The enthusiasm for Starbucks among India’s growing middle class is a sign of the increasing purchasing power of this demographic. A boom of consumerism is taking place in India as the formerly frugal and mostly rural population transforms into an urban middle class. As a result, there is a new awareness of and demand for internationally known brands, and the success of Starbucks in India, a country of tea drinkers, is just one sign of this.
Starbucks is taking advantage of the increased discretionary spending among Indians, which is expected to reach 70% of household income by 2025. It has entered slowly into the country, opening just four stores so far. To minimize risk, the company is working through a joint venture with Tata, the huge conglomerate that owns, among other things, hotels, chemical companies, and car companies such as Jaguar and Land Rover. Tata is also one of Asia’s largest coffee producers.
The contrast with Starbucks’ entry into China is stark. The company already operates over 700 stores there. The different approaches to these two giants with populations of over 1 billion people are largely attributable to problems with India’s infrastructure. For example, poor roads make it very difficult for companies to bring their goods to market throughout the country.
However, the company expects that India will eventually become one of its top five markets and is therefore taking a measured and long-term approach to entering the Indian market.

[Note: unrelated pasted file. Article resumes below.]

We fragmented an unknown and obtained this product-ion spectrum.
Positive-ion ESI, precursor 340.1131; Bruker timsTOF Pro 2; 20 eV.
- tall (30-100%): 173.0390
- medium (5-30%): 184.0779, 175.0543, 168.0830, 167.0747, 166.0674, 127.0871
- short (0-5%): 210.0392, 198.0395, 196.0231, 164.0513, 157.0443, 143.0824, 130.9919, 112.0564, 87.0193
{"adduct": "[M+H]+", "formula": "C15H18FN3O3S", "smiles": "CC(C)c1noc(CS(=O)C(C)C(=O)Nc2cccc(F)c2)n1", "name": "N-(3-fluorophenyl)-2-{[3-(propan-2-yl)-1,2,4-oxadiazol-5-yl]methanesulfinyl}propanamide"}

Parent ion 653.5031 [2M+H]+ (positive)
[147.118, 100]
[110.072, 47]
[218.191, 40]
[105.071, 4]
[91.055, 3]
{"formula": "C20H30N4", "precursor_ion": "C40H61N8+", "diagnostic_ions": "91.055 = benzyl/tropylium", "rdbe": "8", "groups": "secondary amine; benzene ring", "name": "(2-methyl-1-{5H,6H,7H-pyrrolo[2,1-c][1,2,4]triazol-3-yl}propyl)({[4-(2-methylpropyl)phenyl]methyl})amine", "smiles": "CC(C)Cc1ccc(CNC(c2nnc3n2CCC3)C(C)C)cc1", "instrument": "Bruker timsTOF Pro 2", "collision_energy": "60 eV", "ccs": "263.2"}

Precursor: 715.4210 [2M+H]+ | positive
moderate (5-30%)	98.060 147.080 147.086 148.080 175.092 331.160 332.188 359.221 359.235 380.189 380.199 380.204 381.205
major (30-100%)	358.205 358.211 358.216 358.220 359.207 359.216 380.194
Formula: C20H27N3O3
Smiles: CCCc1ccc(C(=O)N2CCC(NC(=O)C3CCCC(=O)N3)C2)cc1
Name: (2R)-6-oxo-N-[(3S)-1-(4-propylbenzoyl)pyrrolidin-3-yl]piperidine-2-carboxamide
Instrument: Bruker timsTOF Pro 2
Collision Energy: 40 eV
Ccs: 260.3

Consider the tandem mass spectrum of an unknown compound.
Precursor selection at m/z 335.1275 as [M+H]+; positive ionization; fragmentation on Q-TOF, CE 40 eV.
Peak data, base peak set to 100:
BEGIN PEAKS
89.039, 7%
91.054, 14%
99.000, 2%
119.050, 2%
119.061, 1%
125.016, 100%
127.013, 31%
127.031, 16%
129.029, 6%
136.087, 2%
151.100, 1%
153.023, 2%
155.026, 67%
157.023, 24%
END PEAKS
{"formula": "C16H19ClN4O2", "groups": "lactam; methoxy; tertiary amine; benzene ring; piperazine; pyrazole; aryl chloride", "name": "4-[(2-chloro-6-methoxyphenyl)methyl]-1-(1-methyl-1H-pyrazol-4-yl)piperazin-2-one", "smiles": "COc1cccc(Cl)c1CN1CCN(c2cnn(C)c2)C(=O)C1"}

The example of Starbucks in India very clearly shows how helping raise people out of poverty in the developing world is beneficial for global businesses. The potential for the development of the Indian market is staggering, but in order for it to be realized, further improvements will need to be made. Right now, the average income of an Indian person is $1,490 per year, compared to $48,429 for average Americans. This huge gap will greatly affect the ability of average Indians to purchase $3.35 frappuccinos.
Investments in poverty reduction efforts as well as education and infrastructure will go a long way to helping raise average wages in India, thereby increasing the size of the middle class and increasing consumption of products produced both by local and foreign companies. It is clearly in the interest of US companies, therefore, to make sure that these improvements are made. Starbucks, for one, is counting on it.
– Caroline Poterio Martinez
Source: Seattle Times
Photo: The Epoch Times